Also, a recent KPMG study identified that market analysts increasingly are considering a company's information-related capabilities and data in valuing the companies themselves.

And a recent WSJ article depicted how Radioshack's and Caesars's creditors have determined that their data is their most valuable asset!
Good points, Doug. We are in the Information Economy, after all. Makes sense that data could be seen as a valuable asset. I think a lot of businesses have a ways to go to capitalize on that asset though. 
For implementing data driven strategy, its important to identify the right kind of data. And even more important is to identify the right business opportunity and to find how its performance can be improved and how to model the analytics accordingly. Once the data and the model is in place, the selection of tools is important. Tool used to implement data driven strategy should be simple enough for the front line managers to use and not be something that only experts understand. The tool used should be engaging enough to keep front line managers interested in it for use.
It's self-reinforcing for us. Data influences our end-product which in turn increases our profits. It's a pretty direct correlation. While there are outliers who choose to work data-be-damned, they have enormous difficulties finding funding and, ultimately, generating profits.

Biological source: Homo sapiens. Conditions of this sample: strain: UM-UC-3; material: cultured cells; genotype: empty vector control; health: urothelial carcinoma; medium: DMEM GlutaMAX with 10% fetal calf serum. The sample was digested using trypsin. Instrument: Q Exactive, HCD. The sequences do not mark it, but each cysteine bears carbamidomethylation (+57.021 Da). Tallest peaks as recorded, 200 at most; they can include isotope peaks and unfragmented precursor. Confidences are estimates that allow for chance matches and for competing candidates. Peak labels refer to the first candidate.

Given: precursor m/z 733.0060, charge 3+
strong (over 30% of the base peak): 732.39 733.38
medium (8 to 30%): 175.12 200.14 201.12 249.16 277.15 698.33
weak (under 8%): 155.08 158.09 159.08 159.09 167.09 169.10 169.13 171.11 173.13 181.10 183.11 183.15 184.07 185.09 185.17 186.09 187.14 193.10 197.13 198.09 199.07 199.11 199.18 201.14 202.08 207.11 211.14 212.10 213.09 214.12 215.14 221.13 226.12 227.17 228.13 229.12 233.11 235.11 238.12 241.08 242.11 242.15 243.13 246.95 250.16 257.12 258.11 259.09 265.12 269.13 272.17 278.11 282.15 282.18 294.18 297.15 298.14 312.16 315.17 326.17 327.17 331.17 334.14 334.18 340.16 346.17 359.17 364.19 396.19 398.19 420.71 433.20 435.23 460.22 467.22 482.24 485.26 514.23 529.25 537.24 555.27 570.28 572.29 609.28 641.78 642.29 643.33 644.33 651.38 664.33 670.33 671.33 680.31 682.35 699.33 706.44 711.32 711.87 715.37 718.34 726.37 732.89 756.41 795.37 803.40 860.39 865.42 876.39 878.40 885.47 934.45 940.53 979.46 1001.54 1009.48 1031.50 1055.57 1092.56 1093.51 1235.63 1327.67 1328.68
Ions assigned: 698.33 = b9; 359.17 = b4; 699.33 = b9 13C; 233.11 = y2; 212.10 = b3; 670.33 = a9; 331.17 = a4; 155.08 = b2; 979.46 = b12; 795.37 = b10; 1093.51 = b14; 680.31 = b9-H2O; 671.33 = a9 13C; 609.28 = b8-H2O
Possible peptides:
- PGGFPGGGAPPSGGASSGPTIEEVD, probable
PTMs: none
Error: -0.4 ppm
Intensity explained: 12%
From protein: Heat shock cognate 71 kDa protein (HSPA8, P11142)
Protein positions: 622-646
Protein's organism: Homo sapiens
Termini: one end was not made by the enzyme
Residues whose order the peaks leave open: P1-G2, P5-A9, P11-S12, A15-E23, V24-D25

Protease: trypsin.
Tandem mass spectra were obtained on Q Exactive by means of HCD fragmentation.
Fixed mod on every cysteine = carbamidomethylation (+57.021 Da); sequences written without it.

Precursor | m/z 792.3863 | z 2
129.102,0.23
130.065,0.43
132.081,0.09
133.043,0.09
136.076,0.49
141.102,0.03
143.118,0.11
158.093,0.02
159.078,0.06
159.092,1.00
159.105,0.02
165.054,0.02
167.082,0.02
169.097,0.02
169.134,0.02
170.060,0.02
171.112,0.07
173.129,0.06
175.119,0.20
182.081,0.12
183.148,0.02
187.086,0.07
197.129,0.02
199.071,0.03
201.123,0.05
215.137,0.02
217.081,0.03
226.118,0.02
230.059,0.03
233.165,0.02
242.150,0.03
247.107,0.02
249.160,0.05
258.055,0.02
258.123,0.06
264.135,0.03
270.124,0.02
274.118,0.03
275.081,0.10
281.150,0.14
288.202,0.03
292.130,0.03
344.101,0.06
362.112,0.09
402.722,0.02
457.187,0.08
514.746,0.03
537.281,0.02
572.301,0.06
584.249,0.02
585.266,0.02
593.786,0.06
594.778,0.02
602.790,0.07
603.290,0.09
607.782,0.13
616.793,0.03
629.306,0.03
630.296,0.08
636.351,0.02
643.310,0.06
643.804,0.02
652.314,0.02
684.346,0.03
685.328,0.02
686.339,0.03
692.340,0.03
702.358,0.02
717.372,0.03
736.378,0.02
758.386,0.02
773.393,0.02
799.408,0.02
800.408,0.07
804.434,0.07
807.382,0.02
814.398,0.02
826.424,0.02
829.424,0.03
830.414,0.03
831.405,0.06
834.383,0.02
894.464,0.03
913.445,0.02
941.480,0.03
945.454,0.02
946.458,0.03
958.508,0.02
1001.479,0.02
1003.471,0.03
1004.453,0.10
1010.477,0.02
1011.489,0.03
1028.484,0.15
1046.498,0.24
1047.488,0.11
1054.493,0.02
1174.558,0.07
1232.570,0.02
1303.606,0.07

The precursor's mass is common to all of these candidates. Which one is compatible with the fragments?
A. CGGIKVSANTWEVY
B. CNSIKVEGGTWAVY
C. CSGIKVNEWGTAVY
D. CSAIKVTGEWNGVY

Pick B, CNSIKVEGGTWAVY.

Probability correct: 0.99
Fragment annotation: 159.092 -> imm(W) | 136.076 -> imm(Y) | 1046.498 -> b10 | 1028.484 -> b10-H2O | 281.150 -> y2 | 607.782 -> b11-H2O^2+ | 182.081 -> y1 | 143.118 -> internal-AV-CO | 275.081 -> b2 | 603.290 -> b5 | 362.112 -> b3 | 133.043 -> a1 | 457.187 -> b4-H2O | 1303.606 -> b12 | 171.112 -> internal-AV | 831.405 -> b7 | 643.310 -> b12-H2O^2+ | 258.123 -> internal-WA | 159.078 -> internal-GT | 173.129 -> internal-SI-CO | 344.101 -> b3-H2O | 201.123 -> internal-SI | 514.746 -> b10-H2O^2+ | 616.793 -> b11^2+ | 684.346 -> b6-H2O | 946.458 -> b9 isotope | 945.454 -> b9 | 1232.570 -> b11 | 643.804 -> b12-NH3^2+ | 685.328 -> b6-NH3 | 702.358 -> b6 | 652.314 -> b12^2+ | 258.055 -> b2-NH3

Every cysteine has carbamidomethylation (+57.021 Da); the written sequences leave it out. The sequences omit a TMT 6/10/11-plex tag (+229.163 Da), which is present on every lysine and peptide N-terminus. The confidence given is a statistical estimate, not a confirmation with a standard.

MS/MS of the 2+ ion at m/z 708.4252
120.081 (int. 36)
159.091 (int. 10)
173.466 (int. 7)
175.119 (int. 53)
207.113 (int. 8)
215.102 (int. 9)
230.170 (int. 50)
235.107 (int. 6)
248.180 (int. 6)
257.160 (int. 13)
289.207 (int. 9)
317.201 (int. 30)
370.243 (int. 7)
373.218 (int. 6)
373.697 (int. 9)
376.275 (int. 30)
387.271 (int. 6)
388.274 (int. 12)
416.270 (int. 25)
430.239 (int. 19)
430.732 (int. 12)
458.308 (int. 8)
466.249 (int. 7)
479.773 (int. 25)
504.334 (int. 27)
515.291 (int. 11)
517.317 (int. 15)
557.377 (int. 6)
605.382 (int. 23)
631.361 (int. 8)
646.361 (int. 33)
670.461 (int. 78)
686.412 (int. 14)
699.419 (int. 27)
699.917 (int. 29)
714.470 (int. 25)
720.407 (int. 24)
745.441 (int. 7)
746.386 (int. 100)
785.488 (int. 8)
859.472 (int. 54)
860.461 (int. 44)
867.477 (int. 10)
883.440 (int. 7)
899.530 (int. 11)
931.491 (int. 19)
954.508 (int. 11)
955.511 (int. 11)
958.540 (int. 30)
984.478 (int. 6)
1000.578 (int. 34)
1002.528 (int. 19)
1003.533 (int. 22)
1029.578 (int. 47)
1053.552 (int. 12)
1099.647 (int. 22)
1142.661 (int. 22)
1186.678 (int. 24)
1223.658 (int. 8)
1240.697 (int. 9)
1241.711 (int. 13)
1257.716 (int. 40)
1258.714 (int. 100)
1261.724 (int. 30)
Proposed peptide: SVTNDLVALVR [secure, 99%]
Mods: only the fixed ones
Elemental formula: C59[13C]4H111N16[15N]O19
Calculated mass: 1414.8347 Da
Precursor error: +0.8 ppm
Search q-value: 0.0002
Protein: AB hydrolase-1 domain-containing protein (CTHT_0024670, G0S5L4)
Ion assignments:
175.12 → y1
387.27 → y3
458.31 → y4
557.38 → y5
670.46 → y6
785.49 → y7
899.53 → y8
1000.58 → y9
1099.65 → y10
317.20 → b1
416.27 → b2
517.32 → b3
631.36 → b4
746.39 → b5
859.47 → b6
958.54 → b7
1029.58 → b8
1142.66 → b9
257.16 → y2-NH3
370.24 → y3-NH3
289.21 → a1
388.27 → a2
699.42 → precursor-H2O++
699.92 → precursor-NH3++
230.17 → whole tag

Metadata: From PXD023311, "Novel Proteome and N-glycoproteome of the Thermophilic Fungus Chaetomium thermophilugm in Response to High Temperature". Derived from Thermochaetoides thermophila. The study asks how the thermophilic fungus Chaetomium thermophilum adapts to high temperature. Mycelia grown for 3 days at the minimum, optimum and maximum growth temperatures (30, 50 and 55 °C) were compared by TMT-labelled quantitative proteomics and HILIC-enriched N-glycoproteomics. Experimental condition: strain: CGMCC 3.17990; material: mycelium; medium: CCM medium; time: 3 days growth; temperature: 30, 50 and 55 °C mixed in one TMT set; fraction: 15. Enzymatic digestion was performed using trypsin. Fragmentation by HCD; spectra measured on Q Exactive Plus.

On those very rare occasions when they manage to predict future trends with an unanticipated product, the market shifts, the information is updated and our business moves with the new data.

The best among us base their work on the available data but push (hard) at the edges, shifting the available data for the next product. But good data always deliver good profits.

The “Data Driven and Digitally Savvy: The Rise of the New Marketing Organisation” report, compiled after speaking to 300 executives, revealed that almost three quarters of marketers (74 per cent) said that they were able to achieve a competitive advantage in capturing customer engagement and loyalty, while less than a quarter (24 per cent) believed they were able to do the same with strategies led through limited data. The report also discovered that marketers would be 6 times as likely to report a higher profit through the use of data-driven strategies, according to 45 per cent of those involved. Looking at these information, I think it is imperative to follow data - driven strategies - CEOs indeed need this information to make informed decisions.